From: email@example.com (Bart Bobbitt)
Subject: Re: Precision Mic
Organization: Hewlett-Packard Fort Collins Site
firstname.lastname@example.org wrote about using the RCBS Prec. Mic:
: I found that most of my cases fired from original military factory
: loads, were at +3 thousandths relative to the minimum chamber size.
This sounds confusing to me. What do you mean by `relative to the
minimum chamber size?' Your '06 chamber can have headspace as much
as .010-in. over the 1.946 minimum standard. When you use the Mic,
your sized-case headspace needs to be about .001-in. less than what
a normal, fired, new case has after it's been fired in your chamber.
It's OK if your chamber is a few thousandths longer in headspace
than what the `0' reading is on the Mic.
: This was fine, but then I noticed some commercial reloads I had
: were sized at -8, and the shot cases also measured -8 with the
: primers protruding a measured 11 thousandths.
Sounds like those reloads were sized too much if they were -8 mils
shorter than the zero point on the Mic. I would consider them not
usable in a normal chamber that could be almost 15 thousandths longer
in headspace than those reloads are.
: when fired gas leaks around the case and keeps it pressed forward
: until the case is expanded, then the primer backs out until it hits
: the bolt. In this case the load was of moderate pressure so it did
: not cause the case to yield and lengthen.
Exactly what's happening.
: These loads were quite accurate. This must be equivalent to the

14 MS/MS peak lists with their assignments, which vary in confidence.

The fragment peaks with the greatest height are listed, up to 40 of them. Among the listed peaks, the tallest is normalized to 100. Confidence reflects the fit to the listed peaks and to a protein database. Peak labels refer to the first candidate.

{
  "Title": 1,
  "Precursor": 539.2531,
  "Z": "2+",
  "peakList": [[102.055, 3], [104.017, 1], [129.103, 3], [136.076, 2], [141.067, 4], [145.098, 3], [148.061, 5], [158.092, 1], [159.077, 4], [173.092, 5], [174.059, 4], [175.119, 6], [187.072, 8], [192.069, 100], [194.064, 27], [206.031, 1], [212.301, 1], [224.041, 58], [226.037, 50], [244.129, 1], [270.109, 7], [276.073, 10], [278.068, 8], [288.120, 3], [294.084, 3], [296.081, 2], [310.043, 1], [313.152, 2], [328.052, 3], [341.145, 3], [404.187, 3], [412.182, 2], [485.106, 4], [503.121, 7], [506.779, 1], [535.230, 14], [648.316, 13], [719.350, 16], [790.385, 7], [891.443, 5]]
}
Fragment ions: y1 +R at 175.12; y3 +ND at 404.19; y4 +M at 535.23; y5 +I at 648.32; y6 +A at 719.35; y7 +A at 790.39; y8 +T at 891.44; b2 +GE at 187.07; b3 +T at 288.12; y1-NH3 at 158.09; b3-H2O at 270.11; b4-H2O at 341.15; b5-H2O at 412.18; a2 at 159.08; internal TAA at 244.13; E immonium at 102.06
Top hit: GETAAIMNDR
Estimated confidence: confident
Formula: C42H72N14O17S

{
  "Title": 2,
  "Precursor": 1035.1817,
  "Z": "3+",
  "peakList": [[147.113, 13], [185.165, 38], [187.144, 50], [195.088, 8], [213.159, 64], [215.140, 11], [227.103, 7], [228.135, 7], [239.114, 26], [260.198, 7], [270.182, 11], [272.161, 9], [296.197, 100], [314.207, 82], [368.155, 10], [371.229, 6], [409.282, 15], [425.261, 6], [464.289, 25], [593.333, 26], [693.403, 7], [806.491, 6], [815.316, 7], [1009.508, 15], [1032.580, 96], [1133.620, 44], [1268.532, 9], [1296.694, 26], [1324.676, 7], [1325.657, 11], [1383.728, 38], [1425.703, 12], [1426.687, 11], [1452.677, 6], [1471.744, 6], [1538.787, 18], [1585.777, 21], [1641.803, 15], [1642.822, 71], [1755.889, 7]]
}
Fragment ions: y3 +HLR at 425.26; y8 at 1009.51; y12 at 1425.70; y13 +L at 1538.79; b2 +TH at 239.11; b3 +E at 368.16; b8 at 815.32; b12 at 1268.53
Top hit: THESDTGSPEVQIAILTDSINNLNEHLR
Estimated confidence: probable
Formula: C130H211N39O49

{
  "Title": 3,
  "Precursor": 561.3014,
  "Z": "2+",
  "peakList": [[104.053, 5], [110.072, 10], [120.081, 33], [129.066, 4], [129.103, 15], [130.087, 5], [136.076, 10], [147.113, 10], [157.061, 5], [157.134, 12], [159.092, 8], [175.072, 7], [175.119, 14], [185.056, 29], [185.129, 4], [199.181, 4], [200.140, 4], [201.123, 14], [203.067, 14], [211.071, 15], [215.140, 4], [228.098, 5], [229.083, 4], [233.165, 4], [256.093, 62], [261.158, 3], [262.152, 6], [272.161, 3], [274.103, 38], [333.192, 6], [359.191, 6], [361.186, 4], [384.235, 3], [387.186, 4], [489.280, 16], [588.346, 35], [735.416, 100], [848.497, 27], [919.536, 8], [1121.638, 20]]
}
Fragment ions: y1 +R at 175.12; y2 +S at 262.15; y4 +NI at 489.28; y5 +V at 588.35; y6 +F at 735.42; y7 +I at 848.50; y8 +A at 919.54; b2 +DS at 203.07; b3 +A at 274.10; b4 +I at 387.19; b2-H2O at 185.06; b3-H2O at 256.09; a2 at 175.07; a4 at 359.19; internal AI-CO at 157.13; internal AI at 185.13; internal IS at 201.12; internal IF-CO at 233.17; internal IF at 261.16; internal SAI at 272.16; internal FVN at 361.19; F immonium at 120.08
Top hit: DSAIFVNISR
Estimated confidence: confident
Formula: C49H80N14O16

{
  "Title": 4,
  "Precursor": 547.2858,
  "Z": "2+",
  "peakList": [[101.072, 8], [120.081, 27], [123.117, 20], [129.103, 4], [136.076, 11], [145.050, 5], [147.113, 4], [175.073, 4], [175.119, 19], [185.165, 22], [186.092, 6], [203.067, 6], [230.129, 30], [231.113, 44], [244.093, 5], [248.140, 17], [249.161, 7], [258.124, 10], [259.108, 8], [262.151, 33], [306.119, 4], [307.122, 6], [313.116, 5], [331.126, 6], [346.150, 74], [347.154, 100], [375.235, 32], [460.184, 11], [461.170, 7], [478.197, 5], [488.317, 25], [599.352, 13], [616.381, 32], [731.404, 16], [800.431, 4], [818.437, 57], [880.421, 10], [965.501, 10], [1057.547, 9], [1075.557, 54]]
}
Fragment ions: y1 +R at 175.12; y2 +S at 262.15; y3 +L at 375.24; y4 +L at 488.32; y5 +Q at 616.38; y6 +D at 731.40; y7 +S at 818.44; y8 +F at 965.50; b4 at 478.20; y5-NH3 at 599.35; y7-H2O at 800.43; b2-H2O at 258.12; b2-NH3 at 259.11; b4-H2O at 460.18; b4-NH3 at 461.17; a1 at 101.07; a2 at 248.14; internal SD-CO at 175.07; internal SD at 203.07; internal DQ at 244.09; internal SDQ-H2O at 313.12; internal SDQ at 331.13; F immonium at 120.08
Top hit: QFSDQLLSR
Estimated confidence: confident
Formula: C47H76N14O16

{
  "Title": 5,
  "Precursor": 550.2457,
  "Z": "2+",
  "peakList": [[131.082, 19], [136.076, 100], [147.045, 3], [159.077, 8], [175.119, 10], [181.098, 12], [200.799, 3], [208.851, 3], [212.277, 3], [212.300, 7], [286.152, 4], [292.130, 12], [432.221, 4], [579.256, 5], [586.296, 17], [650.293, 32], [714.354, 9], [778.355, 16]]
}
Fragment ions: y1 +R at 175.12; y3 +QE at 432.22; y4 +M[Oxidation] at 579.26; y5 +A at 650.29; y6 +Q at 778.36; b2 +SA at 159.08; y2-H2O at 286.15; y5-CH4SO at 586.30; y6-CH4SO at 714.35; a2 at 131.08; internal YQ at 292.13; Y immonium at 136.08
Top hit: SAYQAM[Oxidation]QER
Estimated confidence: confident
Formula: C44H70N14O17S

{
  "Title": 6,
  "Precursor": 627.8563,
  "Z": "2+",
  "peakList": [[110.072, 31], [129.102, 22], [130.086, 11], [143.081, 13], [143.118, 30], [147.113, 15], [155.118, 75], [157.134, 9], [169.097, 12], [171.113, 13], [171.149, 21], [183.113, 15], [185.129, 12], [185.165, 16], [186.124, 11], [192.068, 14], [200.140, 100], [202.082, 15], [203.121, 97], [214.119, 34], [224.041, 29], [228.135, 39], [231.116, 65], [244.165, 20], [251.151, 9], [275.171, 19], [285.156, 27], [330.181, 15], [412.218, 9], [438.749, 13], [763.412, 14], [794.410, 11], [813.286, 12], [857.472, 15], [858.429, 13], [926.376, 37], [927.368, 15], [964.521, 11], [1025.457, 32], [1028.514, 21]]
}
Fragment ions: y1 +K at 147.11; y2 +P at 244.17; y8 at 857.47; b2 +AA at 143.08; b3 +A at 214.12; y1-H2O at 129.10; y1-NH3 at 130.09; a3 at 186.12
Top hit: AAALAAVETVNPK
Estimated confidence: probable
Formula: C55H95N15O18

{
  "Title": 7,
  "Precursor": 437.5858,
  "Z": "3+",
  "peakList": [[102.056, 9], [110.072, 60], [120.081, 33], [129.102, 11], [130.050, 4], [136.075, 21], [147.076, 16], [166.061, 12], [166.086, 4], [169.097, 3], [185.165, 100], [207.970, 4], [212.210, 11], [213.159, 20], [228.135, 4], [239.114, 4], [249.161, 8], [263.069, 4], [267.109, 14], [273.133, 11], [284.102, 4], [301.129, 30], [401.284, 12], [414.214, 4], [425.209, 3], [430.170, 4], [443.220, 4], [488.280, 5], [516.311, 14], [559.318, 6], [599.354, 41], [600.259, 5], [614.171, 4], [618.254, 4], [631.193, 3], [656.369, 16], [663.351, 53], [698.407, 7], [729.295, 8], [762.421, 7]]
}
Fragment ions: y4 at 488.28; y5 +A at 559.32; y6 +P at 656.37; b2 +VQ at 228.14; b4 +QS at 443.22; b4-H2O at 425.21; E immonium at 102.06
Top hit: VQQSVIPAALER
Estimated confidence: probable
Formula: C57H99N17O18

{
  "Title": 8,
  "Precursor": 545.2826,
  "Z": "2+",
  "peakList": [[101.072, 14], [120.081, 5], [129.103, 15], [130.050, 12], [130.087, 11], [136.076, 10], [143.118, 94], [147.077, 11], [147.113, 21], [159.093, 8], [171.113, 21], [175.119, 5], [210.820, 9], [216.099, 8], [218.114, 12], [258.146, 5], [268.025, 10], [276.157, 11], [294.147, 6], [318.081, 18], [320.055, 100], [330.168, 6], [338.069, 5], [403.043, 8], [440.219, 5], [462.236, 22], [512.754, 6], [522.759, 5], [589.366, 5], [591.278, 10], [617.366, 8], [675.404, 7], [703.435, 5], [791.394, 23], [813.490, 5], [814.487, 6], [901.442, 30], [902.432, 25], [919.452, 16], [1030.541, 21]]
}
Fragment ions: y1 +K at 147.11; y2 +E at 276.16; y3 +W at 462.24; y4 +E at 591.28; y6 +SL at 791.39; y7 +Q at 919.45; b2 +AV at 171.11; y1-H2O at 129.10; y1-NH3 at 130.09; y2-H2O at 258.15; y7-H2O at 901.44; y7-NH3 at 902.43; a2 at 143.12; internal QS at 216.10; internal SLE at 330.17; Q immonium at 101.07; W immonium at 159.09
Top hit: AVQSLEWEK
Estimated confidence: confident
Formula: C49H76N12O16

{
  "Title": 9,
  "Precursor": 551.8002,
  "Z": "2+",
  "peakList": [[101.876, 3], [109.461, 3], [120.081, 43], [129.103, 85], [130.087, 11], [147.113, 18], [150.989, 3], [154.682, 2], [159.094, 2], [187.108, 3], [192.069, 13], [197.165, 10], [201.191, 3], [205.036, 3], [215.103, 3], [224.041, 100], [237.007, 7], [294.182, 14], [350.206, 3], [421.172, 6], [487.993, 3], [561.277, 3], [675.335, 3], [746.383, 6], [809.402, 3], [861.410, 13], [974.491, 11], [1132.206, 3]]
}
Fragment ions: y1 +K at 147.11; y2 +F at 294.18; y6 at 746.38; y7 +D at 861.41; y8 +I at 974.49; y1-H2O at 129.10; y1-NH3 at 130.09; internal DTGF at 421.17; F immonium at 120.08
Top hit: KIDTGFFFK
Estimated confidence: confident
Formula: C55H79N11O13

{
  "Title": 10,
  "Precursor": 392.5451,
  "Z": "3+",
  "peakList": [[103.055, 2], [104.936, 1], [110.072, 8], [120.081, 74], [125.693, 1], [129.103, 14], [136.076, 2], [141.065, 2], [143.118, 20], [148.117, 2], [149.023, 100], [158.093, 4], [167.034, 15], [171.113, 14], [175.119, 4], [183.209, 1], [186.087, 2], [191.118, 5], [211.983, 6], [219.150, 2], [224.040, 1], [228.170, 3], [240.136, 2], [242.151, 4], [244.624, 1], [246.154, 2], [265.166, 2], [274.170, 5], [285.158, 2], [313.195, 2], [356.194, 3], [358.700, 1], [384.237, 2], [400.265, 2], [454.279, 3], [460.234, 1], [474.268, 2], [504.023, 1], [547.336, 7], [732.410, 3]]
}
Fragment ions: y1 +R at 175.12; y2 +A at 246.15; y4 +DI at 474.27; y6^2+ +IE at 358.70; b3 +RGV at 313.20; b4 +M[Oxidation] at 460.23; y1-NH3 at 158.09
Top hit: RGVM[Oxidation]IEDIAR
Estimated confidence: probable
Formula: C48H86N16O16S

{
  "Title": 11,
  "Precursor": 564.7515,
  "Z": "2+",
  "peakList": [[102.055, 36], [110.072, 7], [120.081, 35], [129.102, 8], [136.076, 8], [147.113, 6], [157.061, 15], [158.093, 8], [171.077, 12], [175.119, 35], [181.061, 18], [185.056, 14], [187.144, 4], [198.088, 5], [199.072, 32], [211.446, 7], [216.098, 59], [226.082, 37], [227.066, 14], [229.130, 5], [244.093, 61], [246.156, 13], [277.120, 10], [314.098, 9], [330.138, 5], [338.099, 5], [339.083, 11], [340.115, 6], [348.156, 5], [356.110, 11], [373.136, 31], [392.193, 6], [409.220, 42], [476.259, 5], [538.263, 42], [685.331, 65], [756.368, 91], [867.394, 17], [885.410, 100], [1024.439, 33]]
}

: case John mentioned with the 30-30 where you didn't need a breechblock
: except for the primer backing out.
: Some other gun show cases measured +14 and were not suprizingly
: the ones that were hard to chamber. After resizing they still
: were at +14 which told me my Lee dies were not doing any shoulder
: sizing even though they were touching the case holder.
You might grind about .020-in. off the bottom of the die. Then it
could be set correctly in the press.
: I was thinking that using the hard to chamber cases would be sort of
: equivalent to using greased cases, since there would be little resistance
: to the backward pressure since the brass would not be strained
: much. This sounds like a bad thing.
Right, a bad thing. When you have to close the bolt on a hard-to-chamber
case, you're probably going to gall the bolt lugs/recesses. The lubricant
will no longer work. Doing this has opened up headspace on a lot of
rifles and ruined them as far as safety is concerned.
: Maybe even using cases that are right at +3 in this case, would
: not be as good as using cases at 0, allowing a little more stress on
: the brass?
You should resize your cases to where they are about .001-in. shorter
than a fired case. That's the headspace your rifle has, not the `0'
reading on the Mic.
: Since my cases never had any yield, except when sizing the necks,
: I found no head thinning, and reloaded them at least 6 times until
: the necks started cracking. I probably could go more if I annealed
: the necks. I guess a good test would be to see at what pressure
: the cases start yielding and see if I can stay under that.
: Maybe this would give the best accuracy and case life, even though
: the primers back out a few thousandths?
: Wouldn't it be possible to reload a dozen times this way?
Best accuracy typically happens when the case completely fills the
chamber. Too short of cases don't shoot too accurately. If you use
the Mic correctly and set your dies up according to what your rifle
needs, you can get 40 to 50 loads per case neck sizing only. That's
neck sizing with a neck sizing die, not a full-length die. Even a
full-length die will force the shoulder forward when it's used as a
neck sizer because the shoulder diameter of the die is smaller than
that of a fired case. Backing off the die enough to size just the
neck will still result in the shoulder being forced forward as the
body of the die shrinks the body diameter just a bit without touching